Images Of Poliomyelitis » prodplac » Solitary Man

Solitary Man
Review By Jim West
(Published in Townsend Letter for Doctors and Patients, 10/2010)

There is a way to enjoy any Hollywood film by studying its unspoken game, “Product Placement”. These films always sell something subliminally, usually a medical or social behavior product. It’s not just Corn Flakes on the kitchen table.  Product placement is an essential, subtle skill, routinely taught in film production schools. I look for those techniques, plotistic, poetic, photographic, and audio-musical.  Reviews and reviewers do not mention product placement unless it is grossly obvious. The gross placements maintain the subliminality of the more pervasive and subtle placements.

Solitary Man was released in 2010.  Writer-director, Brian Koppelman, admits what this film is about – himself, his charming, corrosive writing.

"It's a story about the power of charm... how a truly charming man can get away with so much... until it starts becoming really corrosive from the inside out."

This is a dark comedy, filmed in the vicinity of New York City.

It is a pharmaceutical product placement film, starring Michael Douglas as Ben, a good-man-gone-bad; Susan Sarandon as Nancy, "his sensible ex-wife", and Danny DeVito as "Jimmy, his long-time friend".

Ben, age 60, is the protagonist, a charismatic family man and famously honest car dealer with business and social influence.

The film is launched with a flashback, six years earlier, with Ben receiving a negative electrocardiogram (“EKG”) report.

He avoids the recommended visit to heart specialists, then begins an immediate downslide, cheating on his wife with very young girls, subverting his business reputation, and divorcing.

The film continues with Ben romping through ruin, escapism, yet he never shows remorse or fatigue. He has sex with his daughter's girlfriend, and sex with his girlfriend’s daughter. He hits on his friend's girlfriend. Up all night having sex, he misses his grandson's birthday, then arrives with cake and gifts to entertain the boy with video games until late, as a “hero”.

Throughout this cinematic character study, Ben’s task, every morning before getting out of bed, is to swallow prescription drugs.

At least four medical products are promptly sold (placed), and pounded in throughout the film.

Product 1: The EKG, with its long-ranging implications of doom and orthodox salvation, is supported by the fear-motivated drug ritual.

Product 2: Drug efficacy is verified as the magic that carries Ben through the numerous affairs and allows him to be the star of his grandson’s birthday.

Product 3: Drugs are sold as a treat. Ben’s irresponsibility promotes a social ploy, allowed for buying into the orthodox paradigm. Here’s the deal. If you receive a negative EKG, you too can go on a prescription drug binge. As a certified victim, you deserve it.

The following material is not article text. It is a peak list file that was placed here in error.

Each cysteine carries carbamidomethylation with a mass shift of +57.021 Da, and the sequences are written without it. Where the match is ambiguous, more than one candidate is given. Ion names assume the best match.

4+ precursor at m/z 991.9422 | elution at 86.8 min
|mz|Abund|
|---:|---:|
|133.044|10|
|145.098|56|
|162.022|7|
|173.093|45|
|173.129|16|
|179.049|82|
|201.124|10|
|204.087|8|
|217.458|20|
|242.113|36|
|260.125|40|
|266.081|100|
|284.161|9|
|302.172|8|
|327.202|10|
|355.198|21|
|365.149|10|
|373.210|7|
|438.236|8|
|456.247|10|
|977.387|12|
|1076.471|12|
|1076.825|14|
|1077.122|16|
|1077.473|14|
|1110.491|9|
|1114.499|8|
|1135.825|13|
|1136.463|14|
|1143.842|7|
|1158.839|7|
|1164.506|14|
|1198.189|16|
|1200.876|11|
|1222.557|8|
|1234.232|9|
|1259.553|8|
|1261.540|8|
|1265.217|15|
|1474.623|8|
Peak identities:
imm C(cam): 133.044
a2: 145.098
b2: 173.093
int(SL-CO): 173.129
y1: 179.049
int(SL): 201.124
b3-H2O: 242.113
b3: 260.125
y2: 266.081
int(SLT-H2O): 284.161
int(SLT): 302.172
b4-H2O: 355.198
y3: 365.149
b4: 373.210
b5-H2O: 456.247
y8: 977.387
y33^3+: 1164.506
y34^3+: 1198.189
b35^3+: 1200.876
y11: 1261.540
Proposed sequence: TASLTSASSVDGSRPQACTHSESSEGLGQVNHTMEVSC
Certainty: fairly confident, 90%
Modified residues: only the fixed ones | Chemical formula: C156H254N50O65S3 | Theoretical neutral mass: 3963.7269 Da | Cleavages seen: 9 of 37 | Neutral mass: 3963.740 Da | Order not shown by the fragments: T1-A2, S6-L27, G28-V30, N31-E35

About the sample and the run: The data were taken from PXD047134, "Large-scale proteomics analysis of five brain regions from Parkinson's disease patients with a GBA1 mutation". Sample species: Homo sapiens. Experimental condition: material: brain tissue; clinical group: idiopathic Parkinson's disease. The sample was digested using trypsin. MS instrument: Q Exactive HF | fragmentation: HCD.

Product 4: Various orthodox paradigms are verified by Ben's status. He is a well-networked, financial genius with access to the best orthodox medical expertise, so his escapism implies realistic fears.

The Denton-Record Chronicle (6/6/2010) describes the surface plot, "SOLITARY MAN stars Michael Douglas as a man whose bad decisions have resulted in him losing almost everything..."

The more perceptive San Francisco Examiner (6/4/2010) almost stumbles into something meaningful, "The use of the EKG to explain Ben’s nosedive is unnecessary and plays like a sympathy device."

Yet, the EKG is essential. Who, otherwise, would bankroll the film and lobby its high ratings? The EKG establishes the underlying suspense, which requires watching the entire movie to discover whether Ben will continue irresponsibly, learn his moral lesson, or have another heart attack.

The plot details the last year of Ben's downslide with him eventually tossing burgers at Jimmy’s deli. A few more irresponsible snafus, and Ben is on parking lot asphalt with several ribs broken by a professional strong-arm who is shouting at Ben to stay away from the local college campus. The strong-arm punches Ben many times, deep into the upper solar-plexus, framed too obviously.

The finale: In the hospital, Ben awakes from a drug-induced sleep or coma with the nurse explaining, "They had to give you pain killers to prevent you from moving and damaging your organs." That line stood out oddly, because pain itself prevents us from moving and damaging organs. That line, however, rationalizes the concept of drug-induced coma. Let’s add a Product 5.

The Closing Scene Ben and his ex-wife Nancy are sitting on a park bench. She recounts his sins, his evasions of responsibilities, and focuses the final line upon Ben’s avoidance of heart specialists, with, "You can't cheat that!" She then stands up and walks stage right to her car, sitting, to await his decision. Unexpectedly a young girl walks across the screen, stage left. The film ends with Ben staring straight ahead into the camera, torn between young girls and his fate with heart specialists.

We have caught another one, Product 6:  Sarandon models the traditional role of motherly commonsense sheepherder for pharmaceutical paradigms. The photo of Nancy (wise) and Ben (beaten), sitting on a park bench, captures this well.

Ben has become estranged, immoral, and punished as a SOLITARY MAN, following his escapist response to the EKG. Nancy is waiting for him as backup. What's in those pills?

The film equates Ben’s moral faults with his avoidance of medical orthodoxy. I would prefer the film not end with Nancy's, "You can't cheat that!"

An Improved Ending

"Ben, you should have listened to your symptoms. The problem was our unventilated gas stove, which can cause various commonly misdiagnosed health problems. That’s fixed."  

And they lived happily ever after.


Images Of Poliomyelitis » prodplac » Solitary Man